Originally published in the August 9, 1994 issue of Country Weekly magazine.
When Tim McGraw was selecting the site to film the video for “Down on the Farm,” the follow-up to his tear-jerking hit, “Don’t Take the Girl,” he chose the most logical place in the world — Tallulah, La., where he was raised.
To illustrate this song that according to Tim “is about just hanging out with friends during the summer,” he filmed daily life deep in the heart of Louisiana, where hanging out with friends has been raised to an art form.
The video captures many bayou characters, from former Ladies National Waterskiing Champion Jill Norman, an old friend of Tim’s, to the old-timers in the local five-and-dime, Po’ Boy Don’s, who pick and sing along with the country heartthrob.
“These are real places that I hung out at while growing up,” Tim told COUNTRY WEEKLY, describing the locations where the video was shot.
“For instance, we filmed at a roadhouse called the Siesta. I’d been going there since I was 16 years old,” he said.
In spite of having two Top 10 songs off a No. 1 album and being featured on tour with Wynonna, Tim is as “down on the farm” as a person can get, and he wanted to include as many friends as possible.
A very special friend in the video is Tim’s girlfriend’s little boy Tyler. You’ll spot Tyler, a cute blond-headed cowpoke in a white straw hat, in the scenes outside of Po’ Boy Don’s and the concert at the end of the video.
“I met Christine, my girlfriend, when I was out on the road playing. We’ve been together a little over a year and she never saw me on stage until about eight months ago,” Tim said. Christine, who is originally from Boston, didn’t have any idea who Tim McGraw was. “She still doesn’t know who I am,” Tim joked. “I’m just some guy who shows up at the house every six months.”
So those moments when he is with Christine and her son, Tyler, are precious. On Tyler’s last birthday, Tim presented him with a sweet, chocolate-colored Labrador retriever, named Whitley, after the late singer Keith.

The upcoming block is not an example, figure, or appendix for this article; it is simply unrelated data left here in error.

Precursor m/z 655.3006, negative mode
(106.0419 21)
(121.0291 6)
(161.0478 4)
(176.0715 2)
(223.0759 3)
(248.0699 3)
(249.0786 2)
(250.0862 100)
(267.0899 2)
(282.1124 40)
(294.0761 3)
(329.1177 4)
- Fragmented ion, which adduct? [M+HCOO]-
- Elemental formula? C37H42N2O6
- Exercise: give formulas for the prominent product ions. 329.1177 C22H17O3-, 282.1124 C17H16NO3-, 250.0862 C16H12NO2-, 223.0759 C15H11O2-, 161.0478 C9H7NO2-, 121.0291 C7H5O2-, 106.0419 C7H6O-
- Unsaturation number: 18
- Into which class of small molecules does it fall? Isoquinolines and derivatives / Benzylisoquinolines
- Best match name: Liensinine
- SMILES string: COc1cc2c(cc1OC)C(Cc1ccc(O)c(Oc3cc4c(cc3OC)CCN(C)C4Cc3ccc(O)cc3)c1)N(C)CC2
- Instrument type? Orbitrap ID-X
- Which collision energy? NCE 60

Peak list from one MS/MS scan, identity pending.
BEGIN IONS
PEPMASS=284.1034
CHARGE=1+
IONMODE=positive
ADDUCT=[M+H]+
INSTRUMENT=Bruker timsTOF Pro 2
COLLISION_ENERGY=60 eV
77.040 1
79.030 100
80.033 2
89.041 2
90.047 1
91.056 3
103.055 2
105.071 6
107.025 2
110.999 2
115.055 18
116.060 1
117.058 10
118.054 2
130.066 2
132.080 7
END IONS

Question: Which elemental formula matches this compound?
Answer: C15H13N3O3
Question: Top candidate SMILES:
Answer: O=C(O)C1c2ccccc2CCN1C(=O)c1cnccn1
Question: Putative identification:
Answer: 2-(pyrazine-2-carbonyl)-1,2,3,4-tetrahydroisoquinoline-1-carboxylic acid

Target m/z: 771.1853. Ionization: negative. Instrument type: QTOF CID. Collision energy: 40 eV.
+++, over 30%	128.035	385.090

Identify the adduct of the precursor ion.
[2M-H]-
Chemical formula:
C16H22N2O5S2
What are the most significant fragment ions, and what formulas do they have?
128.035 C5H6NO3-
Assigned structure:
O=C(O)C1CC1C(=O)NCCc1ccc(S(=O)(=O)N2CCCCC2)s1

“The dog is Tyler’s, but I named him,” Tim explained.
“Tyler was great through the whole shoot,” said Tim’s manager Tony Harley. “He was a real trouper, in spite of the heat and the length of the shoot.”
A central scene in the video involves students from Northeast Louisiana University, where Tim went to college, off and on, for nearly three and a half years.
“I had a blast in college,” Tim said. “I could have stayed there for another 10 years, I was having so much fun. More and more I got into music during my first year in college.”
The video features many of Tim’s fraternity brothers, as well as his fraternity’s 1928 Seagrave fire engine.
“We had active brothers in the shoot and many alums from as far away as Texas, Oklahoma, and Mississippi, drove in for the video,” said Tommy Wallpole, a member of Pi Kappa Alpha fraternity at Northeast Louisiana.
The homecoming must have felt very satisfying for Tim, who in spite of several years in school, wasn’t exactly Joe College.
“I really wish I could finish, but it doesn’t look like that will ever happen,” he said. Considering that he’s the hottest thing in country music, Tim probably shouldn’t give it too much worry.
The video has several subplots that all come together when Tim uses a jackknifed car-carrier for a concert stage.
“We ended up with about 10,000 people there for the shoot,” Tim said.
That number comes to about a kajillion times more than the population of the nearby town Tim spent his childhood in. “I grew up in Start, Louisiana,” Tim said. “It’s a very small farming town.” How small is it? “It’s got a cotton gin, a couple of convenience stores and a church and a school. Kindergarten through eighth grade was 800 people. They have a caution light.
“Last year me and the band took the bus down there. It was six o’clock in the morning and we just decided to go through my home town. We couldn’t turn the bus around. We had to drive around the only block in town, just to get the bus pointed out.”
“It felt great to have 10,000 people show up, not to mention several gators nearby in the swamps. It was really cool,” he said.
Actually, it was very hot. The temperature in Tallulah was near 100 degrees, and when combined with the oppressive humidity the all-day shoot resulted in several people passing out from heat exhaustion.
“Many people arrived early, and by five or six in the evening just got overcome by the heat,” the singer said.“We had at least 25 people that needed medical attention.” Which gave a whole new meaning to going “down on the farm.”
Fortunately, paramedics onsite attended quickly to the fainting fans. “There were no serious injuries,” a relieved McGraw explained. “In fact, many of the people went and got revived and came back for the concert.”